The Johnsons went on to have one son of their own, Jack M. Johnson.
Freeman was a longtime carpenter in the Normalville area. Hazel was a member of the Normalville Methodist Church, and Freeman of the Mill Run Evangelical United Brethren Church.
When Freeman reached his 87th birthday in April 1963, his son Raymond held a dinner in his honor in Connellsville.
Heartache blanketed the family in February 1964 when they suffered the death of Freeman's son Raymond.
Just five months later, after fracturing his left hip, Freeman went into heart failure. He died on July 10, 1964 in Connellsville State General Hospital.
The following year, at the end of January 1965, Hazel was admitted to Connellsville Hospitalfor stomach cancer and severe anemia. She did not recover, and passed away a month later at the age of 53 on March 1, 1965. Following a funeral led by Raymond Varner, her remains were placed at rest in Normalville Cemetery.
Stepson Raymond E. Johnson (1905-1964) was born on Oct. 13, 1905 near Normalville. He married Ethel R. Shaffer and had three children -- Ray E. Johnson, Ronald L. Johnson and Genevieve Cree. The moved to South Connellsville in about 1927, where Raymond obtained employment with the Connellsville Water Company as a pump and filter operator. The Johnsons were members of the Albright Evangelical United Brethren Church in South Connellsville, where he served as a trustee and as a member of the Men's Bible Class. Tragically, while at work, Raymond suffered a heart attack and died en route to Connellsville State General Hospital at the age of 58 on Feb. 25, 1964. His remains were shipped to Hyndman, Somerset County, for a funeral service followed by interment in the Hyndman Cemetery, with Rev. Melroy Wirick, Rev. R.A. Nelson and Rev. M.R. Tyson in charge.
Stepdaughter Olive Johnson married Ed Wiltrout and lived in South Connellsville. She was deceased by 1972.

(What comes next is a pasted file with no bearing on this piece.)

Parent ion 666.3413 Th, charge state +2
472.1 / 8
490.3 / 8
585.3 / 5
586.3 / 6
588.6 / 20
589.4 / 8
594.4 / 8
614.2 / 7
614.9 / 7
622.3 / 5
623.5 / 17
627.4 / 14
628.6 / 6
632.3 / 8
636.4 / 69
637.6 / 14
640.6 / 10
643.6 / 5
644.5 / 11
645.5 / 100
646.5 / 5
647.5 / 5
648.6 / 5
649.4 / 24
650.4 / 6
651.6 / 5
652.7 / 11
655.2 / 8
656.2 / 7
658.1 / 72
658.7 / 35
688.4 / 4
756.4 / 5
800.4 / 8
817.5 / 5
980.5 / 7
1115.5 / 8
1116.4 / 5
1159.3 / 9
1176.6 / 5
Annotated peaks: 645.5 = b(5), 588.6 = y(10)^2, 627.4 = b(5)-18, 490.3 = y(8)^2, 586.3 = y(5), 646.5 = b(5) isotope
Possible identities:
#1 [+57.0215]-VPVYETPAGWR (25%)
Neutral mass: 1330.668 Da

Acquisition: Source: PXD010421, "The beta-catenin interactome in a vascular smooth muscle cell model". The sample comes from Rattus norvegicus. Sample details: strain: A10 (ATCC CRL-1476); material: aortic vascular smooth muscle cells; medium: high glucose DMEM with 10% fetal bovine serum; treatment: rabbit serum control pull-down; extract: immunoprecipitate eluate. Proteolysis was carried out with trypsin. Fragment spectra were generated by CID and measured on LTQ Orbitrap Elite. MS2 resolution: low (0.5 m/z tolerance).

Stepdaughter Helen P. Johnson (1922-1972) was born on April 12, 1922 in Connellsville. She wed Charles E. Ritenour Sr. ( ? -1948). They produced an only son, Charles E. Ritenour. Charles passed away on Oct. 19, 1948. Further heartbreak ensued in 1961 when son Charles, an airman first class, died at age 23 in Boston. In 1962, Helen relocated to Youngstown, Ohio. By 1970, she was in Girard, OH, at the address of 336 Illinois Avenue. Burdened with a lengthy illness, she was admitted to Youngstown's North Side Hospital where she succumbed at the age of 49 on Jan. 7, 1972. An obituary appeared in her old hometown newspaper, the Connellsville Daily Courier.
Stepson John "Harold" Johnson (1910-1970) was born on July 10, 1910, near Normalville. He spent his entire life in the Normalville area, and earned a living working for the Barger Coal company and later for Anchor Hocking Glass Corporation in South Connellsville. He married Mary Ellen ( ? -1957) and had three children -- Emma Showman, Clara May Hensel and Robert L. Johnson. Sadly, Mary Ellen died on May 21, 1957. Harold outlived her by 13 years, remaining in his home in Normalville. He died at home at the age of 60 on Nov. 11, 1970. Burial was in the Normalville Cemetery.
Son Jack M. Johnson lived at home with his parents in 1965.
~ Daughter Anna (Murray) Warrick ~
Daughter Anna Murray (1923-1990) was born in about 1923.
She married John Warrick ( ? -2005).
They resided in Normalville.
The couple brought into their lives a foster daughter, Carol Smith.
John was driving one of two automobiles involved in an accident in September 1967 at Normalville. Anna, age 44 at the time, and her aged father, 87, were taken to a hospital for treatment. Said the Daily Courier, "Mrs. Warrick suffered a right knee laceration and Murray complained of chest pain."
Anna passed away on St. Patrick's Day 1990.
John outlived Anna by 15 years, and died on March 21, 2005.
The Warricks' foster daughter, Carol Smith, a resident of Butte, MT, has written a loving memoir published on our website, entitled Papa's Gone Home. She also has authored a book, Carol's Precious Moments, printed in 2006 by Publish America. The book is about her memories of her foster parents.
Copyright © 2001, 2005-2006, 2014, 2019-2020 Mark A. Miner